Thrombophob is a combination of two medicines used to treat superficial thrombophlebitis (inflammation or swelling of a vein due to a blood clot). It helps to relieve pain and inflammation by speeding up the healing process.
Thrombophob gel/ointment is also used to treat bruises and hematoma (collection of blood under the skin). It speeds up the dissolution of the blood clot, decreasing the pain and swelling. This medicine is for external use only. The affected area must be clean and dry before applying this medicine. Make sure to wash your hands before and after applying this medicine.
Thrombophob is product from Cadila Healthcare Ltd (Zydus Cadila) is an Indian pharmaceutical company headquartered in Ahmedabad, Gujarat, India. The company is one of the leading pharmaceutical companies in India. It is a manufacturer of generic drugs.
Phlebitis is the inflammation of a vein. Veins are blood vessels in your body that carry blood from your organs and limbs back to your heart. If a blood clot is causing the inflammation, it’s called thrombophlebitis. When the blood clot is in a deep vein, it’s called deep vein thrombophlebitis, or deep vein thrombosis (DVT).
Potentially Fatal: Heparin-induced thrombocytopenia with or without thrombosis; bleeding.
Warnings and Precautions
Thrombocytopenia has been reported to occur in patients receiving Heparin with a reported incidence of 0 to 30%. Platelet counts should be obtained at baseline and periodically during Heparin administration. Mild thrombocytopenia (count greater than 100,000/mm3) may remain stable or reverse even if Heparin is continued. However, thrombocytopenia of any degree should be monitored closely. If the count falls below 100,000/mm3 or if recurrent thrombosis develops, the Heparin product should be discontinued, and if necessary, an alternative anticoagulant administered.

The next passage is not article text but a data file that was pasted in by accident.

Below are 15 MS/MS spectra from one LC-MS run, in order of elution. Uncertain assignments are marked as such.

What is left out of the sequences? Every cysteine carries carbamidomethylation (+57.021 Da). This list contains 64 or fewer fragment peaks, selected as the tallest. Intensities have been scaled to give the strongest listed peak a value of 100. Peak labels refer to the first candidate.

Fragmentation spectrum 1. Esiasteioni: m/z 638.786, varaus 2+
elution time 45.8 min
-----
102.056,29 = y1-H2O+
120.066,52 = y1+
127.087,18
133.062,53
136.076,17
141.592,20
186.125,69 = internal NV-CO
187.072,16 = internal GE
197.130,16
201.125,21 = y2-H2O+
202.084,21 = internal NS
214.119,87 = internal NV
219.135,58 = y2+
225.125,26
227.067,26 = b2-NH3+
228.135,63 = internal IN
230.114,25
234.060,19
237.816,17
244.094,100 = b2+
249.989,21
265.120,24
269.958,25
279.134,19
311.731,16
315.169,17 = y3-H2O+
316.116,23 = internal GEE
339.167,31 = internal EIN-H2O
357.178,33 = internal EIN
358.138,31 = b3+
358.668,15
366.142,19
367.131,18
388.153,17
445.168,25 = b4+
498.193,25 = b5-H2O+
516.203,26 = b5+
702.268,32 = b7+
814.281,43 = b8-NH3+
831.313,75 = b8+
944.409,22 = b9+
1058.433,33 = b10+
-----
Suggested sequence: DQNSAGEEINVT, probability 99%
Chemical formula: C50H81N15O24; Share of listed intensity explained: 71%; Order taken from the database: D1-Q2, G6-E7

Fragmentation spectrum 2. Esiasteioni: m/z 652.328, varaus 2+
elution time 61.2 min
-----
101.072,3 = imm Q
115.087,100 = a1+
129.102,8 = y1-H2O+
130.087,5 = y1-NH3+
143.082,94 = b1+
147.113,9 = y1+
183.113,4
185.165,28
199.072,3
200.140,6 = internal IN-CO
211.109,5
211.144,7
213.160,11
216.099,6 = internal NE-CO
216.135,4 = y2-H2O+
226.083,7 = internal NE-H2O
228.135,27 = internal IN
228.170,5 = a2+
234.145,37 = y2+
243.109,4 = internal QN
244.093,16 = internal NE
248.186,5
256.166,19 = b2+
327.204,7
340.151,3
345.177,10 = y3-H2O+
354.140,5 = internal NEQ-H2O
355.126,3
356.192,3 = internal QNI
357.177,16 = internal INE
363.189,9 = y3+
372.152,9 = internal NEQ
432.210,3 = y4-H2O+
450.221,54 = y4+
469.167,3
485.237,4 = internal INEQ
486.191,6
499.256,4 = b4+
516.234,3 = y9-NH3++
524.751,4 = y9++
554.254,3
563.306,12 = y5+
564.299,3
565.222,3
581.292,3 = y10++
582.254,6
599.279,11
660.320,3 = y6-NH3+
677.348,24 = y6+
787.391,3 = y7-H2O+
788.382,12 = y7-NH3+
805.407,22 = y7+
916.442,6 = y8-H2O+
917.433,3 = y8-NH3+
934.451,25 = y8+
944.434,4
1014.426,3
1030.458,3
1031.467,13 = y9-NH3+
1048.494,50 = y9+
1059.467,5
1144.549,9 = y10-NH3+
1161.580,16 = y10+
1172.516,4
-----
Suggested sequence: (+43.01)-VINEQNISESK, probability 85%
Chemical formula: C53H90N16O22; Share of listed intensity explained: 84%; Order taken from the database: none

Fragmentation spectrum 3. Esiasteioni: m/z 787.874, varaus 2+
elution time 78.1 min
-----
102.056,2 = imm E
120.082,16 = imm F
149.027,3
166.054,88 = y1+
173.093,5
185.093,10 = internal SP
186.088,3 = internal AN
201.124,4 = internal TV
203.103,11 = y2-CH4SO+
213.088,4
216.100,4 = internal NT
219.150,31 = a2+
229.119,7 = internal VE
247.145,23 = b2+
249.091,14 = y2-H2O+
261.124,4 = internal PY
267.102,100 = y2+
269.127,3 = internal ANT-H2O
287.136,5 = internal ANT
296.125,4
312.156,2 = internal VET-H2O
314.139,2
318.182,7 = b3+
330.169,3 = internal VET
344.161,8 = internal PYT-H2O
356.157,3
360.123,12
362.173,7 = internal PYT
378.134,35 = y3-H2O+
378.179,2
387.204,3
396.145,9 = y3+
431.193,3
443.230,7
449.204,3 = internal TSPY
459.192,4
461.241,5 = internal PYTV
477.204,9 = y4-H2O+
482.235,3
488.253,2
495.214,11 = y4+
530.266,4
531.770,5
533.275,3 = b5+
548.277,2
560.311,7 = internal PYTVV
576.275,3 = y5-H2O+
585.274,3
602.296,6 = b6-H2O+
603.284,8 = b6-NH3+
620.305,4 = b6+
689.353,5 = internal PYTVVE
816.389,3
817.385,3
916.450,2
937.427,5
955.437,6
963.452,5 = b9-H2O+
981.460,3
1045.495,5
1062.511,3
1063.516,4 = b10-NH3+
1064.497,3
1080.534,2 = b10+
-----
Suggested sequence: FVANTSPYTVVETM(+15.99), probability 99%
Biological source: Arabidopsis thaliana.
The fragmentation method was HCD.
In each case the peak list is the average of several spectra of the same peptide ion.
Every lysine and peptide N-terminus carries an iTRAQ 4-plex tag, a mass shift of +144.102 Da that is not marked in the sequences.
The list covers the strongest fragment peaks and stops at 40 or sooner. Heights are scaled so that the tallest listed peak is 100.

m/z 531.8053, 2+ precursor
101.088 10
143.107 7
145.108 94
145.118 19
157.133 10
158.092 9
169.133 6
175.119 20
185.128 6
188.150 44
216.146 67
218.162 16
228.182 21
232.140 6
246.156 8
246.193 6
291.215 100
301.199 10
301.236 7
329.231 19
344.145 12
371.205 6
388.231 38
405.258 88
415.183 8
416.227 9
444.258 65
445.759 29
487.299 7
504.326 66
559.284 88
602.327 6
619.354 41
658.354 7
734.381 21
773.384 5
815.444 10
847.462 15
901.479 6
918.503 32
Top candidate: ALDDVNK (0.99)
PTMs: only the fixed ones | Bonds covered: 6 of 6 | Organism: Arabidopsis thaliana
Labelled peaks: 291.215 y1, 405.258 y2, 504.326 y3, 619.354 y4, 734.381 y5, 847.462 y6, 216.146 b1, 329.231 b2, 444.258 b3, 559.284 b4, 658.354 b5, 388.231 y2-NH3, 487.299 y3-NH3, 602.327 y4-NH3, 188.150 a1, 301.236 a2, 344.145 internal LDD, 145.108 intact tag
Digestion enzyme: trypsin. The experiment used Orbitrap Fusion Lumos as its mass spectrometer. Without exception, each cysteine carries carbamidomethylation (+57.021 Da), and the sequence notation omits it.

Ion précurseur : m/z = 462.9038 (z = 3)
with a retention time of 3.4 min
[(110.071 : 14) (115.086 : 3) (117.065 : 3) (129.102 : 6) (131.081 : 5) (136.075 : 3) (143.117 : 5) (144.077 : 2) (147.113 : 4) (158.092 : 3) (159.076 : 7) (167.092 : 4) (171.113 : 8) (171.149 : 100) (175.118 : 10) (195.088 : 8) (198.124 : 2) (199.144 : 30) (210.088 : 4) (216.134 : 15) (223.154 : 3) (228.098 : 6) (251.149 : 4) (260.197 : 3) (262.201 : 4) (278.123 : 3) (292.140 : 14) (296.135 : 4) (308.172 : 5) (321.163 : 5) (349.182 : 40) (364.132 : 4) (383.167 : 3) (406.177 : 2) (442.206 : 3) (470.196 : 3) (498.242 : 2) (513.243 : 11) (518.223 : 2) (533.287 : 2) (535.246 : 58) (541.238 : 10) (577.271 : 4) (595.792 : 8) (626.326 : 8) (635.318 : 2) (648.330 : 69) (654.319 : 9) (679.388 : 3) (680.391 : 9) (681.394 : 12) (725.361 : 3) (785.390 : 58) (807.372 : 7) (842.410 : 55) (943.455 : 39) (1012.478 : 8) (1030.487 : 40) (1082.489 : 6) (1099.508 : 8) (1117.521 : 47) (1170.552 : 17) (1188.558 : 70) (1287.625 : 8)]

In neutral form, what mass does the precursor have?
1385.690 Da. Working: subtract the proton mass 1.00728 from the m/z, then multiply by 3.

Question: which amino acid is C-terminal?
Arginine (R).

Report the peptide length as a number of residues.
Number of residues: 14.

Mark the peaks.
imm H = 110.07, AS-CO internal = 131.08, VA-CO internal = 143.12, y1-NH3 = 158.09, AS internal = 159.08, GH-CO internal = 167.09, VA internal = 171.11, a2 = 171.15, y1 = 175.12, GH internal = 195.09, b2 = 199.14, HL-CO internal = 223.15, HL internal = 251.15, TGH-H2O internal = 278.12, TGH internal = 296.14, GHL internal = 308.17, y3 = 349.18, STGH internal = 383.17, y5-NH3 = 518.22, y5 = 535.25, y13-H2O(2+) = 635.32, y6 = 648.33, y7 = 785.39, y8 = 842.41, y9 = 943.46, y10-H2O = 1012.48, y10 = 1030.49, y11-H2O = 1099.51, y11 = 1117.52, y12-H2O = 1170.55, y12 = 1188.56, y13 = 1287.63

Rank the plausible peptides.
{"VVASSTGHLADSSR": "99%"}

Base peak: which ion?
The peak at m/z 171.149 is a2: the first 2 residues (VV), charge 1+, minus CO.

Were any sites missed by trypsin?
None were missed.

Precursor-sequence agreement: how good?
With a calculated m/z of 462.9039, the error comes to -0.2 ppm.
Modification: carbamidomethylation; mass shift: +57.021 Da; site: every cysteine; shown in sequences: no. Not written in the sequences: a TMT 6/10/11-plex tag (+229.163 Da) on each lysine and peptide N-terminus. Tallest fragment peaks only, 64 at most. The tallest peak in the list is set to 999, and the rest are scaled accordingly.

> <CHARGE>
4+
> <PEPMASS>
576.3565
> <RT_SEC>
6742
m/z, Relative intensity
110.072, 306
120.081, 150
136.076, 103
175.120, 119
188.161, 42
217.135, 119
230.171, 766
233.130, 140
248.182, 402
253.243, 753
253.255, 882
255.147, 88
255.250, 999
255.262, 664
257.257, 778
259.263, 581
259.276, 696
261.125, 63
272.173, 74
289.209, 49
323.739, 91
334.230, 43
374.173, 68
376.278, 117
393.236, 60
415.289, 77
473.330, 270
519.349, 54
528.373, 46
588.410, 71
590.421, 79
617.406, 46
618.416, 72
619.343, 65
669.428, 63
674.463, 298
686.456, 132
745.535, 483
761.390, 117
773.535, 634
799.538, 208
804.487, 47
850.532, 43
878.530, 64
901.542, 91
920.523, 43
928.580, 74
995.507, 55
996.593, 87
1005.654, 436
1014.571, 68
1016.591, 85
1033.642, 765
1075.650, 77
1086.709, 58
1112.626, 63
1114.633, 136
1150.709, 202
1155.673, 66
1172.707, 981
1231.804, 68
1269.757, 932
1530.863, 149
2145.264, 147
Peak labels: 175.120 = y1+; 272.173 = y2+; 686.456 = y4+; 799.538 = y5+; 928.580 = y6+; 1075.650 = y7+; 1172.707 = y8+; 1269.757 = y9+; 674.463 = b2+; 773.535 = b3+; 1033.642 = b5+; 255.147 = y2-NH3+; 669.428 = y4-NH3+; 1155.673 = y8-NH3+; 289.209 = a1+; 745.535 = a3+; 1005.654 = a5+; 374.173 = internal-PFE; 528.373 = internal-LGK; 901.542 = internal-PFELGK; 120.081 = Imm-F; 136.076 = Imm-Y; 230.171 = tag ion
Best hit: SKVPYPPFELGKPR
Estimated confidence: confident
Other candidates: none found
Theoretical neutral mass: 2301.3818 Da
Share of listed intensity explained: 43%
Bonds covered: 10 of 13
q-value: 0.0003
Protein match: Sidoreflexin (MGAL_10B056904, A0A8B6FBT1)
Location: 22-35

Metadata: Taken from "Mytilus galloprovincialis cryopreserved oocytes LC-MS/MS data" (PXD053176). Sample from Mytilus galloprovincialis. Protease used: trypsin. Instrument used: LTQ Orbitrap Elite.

Delayed Onset of HIT and HITT
Heparin-induced Thrombocytopenia and Heparin-induced Thrombocytopenia and Thrombosis can occur up to several weeks after the discontinuation of Heparin therapy. Patients presenting with thrombocytopenia or thrombosis after discontinuation of Heparin should be evaluated for HIT and HITT.
Use in Neonates
Carefully examine all Heparin Sodium Injection vials and cartridges to confirm choice of the correct strength prior to administration of the drug. Pediatric patients, including neonates, have died as a result of medication errors in which Heparin Sodium Injection vials have been confused with “catheter lock flush” vials.
Increased resistance to Heparin is frequently encountered in fever, thrombosis, thrombophlebitis, infections with thrombosing tendencies, myocardial infarction, cancer, and in postsurgical patients.
Increased Risk to Older Patients, Especially Women
A higher incidence of bleeding has been reported in patients, particularly women over 60 years of age.
Patients predisposed to active bleeding including thrombocytopenia, peptic ulcer disease, cerebrovascular disorders, haemorrhagic blood disorders, bacterial endocarditis, severe hypertension, oesophageal varices. Recent surgery at sites where haemorrhage would be an especial risk. Severe renal and hepatic impairment. Cerebral or subarachnoid haemorrhage, abdominal or thoracic bleeding into closed space, severe traumatic bleed, hepatic, renal, splenic or arterial injury, severe haemostatic defect, arterial thrombosis with heparin-associated thrombocytopenia. IM admin.
Pregnancy- Caution when used during pregnancy.
Lactation- Not excreted in breast milk
Geriatic- Higher incidence of bleeding in women older than 60 years of age.
Inhibited by zinc. Antiplatelet drugs e.g. aspirin and dipyridamole may precipitate bleeding.
Potentially Fatal: NSAIDs may increase risk of haemorrhage. Effect increased by dextrans, high doses of penicillin and cephalosporins, phenylbutazone, asparaginase. streptokinase and some contrast media.